Iron Fist active protection systemPhoto by: Ereshkigal1 via Wikimedia Commons
The U.S. Army's chief of staff told Congress this week that the service plans to begin equipping four heavy brigades with anti-missile defense systems "within 24 months."
More than a year ago, the Army embarked on an accelerated effort to test and adapt Israeli-made active protection systems to its M1 tanks, Bradley fighting vehicles and other key platforms to counter the growing numbers of sophisticated anti-armor missile threats by countries such as Russia.
"These systems were built for country-specific vehicles," Gen. Mark Milley told members of the Senate Appropriations Committee's defense subcommittee Tuesday.
"We are taking these systems, and we are adapting them right now as we speak to our vehicles," he said. "There is some testing and prototyping and safety testing that has to be done with these before they are ready for operational use. We are hoping to do that here in the next 24 months.
The Army has been testing Israeli-made systems such as Trophy for the M1 tank and Iron Fist for the Bradley. Army testers have also been working with the U.S.-made Iron Curtain APS system.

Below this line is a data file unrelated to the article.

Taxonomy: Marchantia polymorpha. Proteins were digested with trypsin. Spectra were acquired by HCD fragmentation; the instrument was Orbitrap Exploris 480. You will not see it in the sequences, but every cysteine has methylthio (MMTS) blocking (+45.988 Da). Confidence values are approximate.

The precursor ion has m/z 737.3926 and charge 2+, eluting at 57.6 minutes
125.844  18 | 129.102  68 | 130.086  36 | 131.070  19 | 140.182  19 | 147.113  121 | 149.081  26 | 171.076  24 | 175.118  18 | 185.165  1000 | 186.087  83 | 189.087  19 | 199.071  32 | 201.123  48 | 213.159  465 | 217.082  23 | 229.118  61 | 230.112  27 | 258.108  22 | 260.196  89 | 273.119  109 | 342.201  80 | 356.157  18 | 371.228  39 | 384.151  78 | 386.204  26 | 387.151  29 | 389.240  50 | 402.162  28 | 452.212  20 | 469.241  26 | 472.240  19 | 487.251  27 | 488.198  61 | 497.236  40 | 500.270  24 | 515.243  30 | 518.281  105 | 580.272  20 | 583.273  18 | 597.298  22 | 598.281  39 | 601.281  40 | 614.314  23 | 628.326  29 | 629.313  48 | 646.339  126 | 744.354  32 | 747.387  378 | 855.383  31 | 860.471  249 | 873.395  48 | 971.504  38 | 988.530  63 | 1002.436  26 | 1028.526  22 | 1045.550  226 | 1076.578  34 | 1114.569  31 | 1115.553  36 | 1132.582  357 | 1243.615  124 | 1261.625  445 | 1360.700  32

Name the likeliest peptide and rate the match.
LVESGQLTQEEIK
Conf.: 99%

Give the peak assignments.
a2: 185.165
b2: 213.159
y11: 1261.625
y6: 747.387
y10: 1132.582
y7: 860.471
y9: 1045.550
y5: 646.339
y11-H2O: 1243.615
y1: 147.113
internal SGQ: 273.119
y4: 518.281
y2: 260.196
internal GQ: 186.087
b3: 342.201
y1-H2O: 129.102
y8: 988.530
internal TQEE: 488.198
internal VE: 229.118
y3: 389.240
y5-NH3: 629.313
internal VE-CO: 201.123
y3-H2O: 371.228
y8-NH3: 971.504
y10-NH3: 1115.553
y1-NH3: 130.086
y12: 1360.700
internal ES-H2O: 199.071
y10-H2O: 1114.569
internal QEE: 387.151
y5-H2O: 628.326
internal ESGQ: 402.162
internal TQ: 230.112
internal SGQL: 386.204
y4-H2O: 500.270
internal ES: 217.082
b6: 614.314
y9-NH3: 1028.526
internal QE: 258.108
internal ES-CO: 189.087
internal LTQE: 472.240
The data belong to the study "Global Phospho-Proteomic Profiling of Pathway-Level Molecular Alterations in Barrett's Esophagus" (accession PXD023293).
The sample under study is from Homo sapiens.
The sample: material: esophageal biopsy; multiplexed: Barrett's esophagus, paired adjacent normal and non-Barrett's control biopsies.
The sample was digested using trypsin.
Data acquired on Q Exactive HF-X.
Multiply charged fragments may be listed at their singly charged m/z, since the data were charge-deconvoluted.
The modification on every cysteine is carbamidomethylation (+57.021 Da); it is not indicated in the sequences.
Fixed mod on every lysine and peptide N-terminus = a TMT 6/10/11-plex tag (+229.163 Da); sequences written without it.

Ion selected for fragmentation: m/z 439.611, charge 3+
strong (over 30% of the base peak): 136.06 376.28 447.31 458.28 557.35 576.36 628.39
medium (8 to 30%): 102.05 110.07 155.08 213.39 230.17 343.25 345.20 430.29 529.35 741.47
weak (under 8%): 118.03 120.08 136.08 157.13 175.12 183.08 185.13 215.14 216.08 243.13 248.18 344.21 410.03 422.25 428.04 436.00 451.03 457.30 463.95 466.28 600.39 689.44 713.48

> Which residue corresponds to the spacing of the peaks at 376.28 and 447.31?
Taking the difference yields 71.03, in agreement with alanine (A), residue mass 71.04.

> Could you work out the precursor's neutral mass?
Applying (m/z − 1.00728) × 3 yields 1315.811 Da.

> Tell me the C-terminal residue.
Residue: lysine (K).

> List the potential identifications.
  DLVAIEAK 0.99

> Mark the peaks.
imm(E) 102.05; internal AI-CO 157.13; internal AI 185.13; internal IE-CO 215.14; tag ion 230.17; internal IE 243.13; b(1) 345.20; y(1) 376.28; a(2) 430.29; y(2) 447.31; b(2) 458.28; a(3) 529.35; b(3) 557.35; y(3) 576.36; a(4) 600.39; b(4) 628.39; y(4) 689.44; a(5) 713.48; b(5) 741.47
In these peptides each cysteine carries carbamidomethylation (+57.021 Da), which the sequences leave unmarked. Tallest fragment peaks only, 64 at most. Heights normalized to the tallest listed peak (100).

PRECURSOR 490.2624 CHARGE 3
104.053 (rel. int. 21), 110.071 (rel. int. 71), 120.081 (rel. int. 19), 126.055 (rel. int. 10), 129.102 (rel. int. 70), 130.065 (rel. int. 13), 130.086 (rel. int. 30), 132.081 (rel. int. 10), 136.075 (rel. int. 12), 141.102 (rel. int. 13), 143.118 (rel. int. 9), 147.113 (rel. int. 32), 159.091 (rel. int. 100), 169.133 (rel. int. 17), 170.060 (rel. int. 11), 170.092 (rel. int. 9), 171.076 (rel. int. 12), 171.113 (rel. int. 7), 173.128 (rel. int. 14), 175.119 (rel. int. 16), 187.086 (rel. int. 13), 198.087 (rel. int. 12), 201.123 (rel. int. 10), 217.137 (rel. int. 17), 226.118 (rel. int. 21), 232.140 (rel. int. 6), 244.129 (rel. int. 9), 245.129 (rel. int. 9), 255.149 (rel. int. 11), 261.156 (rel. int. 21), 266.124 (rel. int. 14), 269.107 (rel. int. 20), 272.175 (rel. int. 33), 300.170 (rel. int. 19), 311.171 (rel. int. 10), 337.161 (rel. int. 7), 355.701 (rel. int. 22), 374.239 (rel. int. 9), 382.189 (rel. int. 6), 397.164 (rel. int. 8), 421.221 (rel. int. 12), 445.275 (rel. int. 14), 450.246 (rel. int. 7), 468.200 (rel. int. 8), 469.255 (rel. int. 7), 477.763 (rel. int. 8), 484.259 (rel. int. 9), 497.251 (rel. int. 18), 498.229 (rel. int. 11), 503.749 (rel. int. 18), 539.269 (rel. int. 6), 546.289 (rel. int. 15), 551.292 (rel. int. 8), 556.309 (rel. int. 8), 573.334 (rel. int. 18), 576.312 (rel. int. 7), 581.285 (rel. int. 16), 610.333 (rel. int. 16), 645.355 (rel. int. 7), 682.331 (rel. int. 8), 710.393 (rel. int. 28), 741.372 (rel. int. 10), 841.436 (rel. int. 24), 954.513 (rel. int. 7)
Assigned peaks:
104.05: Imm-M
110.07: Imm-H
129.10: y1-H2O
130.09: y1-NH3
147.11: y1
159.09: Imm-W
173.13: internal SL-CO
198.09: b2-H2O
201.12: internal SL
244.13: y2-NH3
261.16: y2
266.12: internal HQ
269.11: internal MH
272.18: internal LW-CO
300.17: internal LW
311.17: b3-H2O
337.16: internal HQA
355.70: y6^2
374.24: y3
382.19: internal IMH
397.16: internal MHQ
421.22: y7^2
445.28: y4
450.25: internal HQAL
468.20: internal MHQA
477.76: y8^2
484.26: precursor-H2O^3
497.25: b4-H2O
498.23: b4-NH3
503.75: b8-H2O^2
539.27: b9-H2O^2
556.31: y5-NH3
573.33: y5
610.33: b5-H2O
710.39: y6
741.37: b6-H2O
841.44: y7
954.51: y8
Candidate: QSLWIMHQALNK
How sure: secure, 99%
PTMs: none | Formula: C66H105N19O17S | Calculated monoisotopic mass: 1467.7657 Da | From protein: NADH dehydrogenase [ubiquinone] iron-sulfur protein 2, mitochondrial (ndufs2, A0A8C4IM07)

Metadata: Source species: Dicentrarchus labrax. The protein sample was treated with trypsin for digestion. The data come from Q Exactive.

"The companies in the United States, they are not ready yet for full-rate production," Milley said.
Sen. Steve Daines, R-Montana, said he is glad the Army has made APS a priority, but "the question is when will tank units in the National Guard... see those same improvements?"
Milley said the Army has chosen to start with "early-deploying, first-responder sort of units."
"We picked four heavy brigades to purchase those systems for," he said. "We have not worked out the schedule, but ... once the U.S. companies come online, the intent is to outfit the entire heavy force -- so all of the ground vehicles, the Bradleys, the tanks, any future combat vehicles -- with active protection systems."
Milley added that the Army will also equip some aircraft with APS but said, "We have not worked out the aircraft piece.
"We don't yet have a schedule for the Guard, or the rest of the regular Army," he said, "but our intent is to outfit the total force ... with active protection systems in the years ahead."